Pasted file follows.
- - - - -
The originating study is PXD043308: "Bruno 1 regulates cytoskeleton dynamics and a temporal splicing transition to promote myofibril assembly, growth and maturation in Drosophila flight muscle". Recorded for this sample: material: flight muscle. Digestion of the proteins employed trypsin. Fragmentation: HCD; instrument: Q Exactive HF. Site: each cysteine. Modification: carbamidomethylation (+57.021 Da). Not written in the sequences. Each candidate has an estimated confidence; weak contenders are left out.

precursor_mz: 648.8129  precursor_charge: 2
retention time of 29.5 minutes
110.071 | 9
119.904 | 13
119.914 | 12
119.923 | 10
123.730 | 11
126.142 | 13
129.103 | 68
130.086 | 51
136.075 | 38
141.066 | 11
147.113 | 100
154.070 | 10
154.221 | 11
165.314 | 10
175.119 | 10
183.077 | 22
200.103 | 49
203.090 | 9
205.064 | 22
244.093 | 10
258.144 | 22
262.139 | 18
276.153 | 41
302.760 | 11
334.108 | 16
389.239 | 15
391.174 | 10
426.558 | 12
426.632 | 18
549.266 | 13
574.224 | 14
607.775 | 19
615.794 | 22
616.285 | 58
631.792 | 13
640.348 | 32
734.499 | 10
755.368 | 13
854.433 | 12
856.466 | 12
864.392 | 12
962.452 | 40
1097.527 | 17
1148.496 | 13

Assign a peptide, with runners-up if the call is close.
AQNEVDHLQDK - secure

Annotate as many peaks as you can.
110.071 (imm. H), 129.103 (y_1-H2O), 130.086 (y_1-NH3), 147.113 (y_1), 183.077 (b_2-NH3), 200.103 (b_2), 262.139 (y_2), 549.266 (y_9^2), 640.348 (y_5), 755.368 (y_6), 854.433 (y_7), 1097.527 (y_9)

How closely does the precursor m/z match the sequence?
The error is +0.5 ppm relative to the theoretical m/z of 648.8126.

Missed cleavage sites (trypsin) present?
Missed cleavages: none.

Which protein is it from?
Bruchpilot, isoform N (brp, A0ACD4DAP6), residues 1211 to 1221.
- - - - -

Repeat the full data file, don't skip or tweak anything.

The originating study is PXD043308: "Bruno 1 regulates cytoskeleton dynamics and a temporal splicing transition to promote myofibril assembly, growth and maturation in Drosophila flight muscle". Recorded for this sample: material: flight muscle. Digestion of the proteins employed trypsin. Fragmentation: HCD; instrument: Q Exactive HF. Site: each cysteine. Modification: carbamidomethylation (+57.021 Da). Not written in the sequences. Each candidate has an estimated confidence; weak contenders are left out.

precursor_mz: 648.8129  precursor_charge: 2
retention time of 29.5 minutes
110.071 | 9
119.904 | 13
119.914 | 12
119.923 | 10
123.730 | 11
126.142 | 13
129.103 | 68
130.086 | 51
136.075 | 38
141.066 | 11
147.113 | 100
154.070 | 10
154.221 | 11
165.314 | 10
175.119 | 10
183.077 | 22
200.103 | 49
203.090 | 9
205.064 | 22
244.093 | 10
258.144 | 22
262.139 | 18
276.153 | 41
302.760 | 11
334.108 | 16
389.239 | 15
391.174 | 10
426.558 | 12
426.632 | 18
549.266 | 13
574.224 | 14
607.775 | 19
615.794 | 22
616.285 | 58
631.792 | 13
640.348 | 32
734.499 | 10
755.368 | 13
854.433 | 12
856.466 | 12
864.392 | 12
962.452 | 40
1097.527 | 17
1148.496 | 13

Assign a peptide, with runners-up if the call is close.
AQNEVDHLQDK - secure

Annotate as many peaks as you can.
110.071 (imm. H), 129.103 (y_1-H2O), 130.086 (y_1-NH3), 147.113 (y_1), 183.077 (b_2-NH3), 200.103 (b_2), 262.139 (y_2), 549.266 (y_9^2), 640.348 (y_5), 755.368 (y_6), 854.433 (y_7), 1097.527 (y_9)

How closely does the precursor m/z match the sequence?
The error is +0.5 ppm relative to the theoretical m/z of 648.8126.

Missed cleavage sites (trypsin) present?
Missed cleavages: none.

Which protein is it from?
Bruchpilot, isoform N (brp, A0ACD4DAP6), residues 1211 to 1221.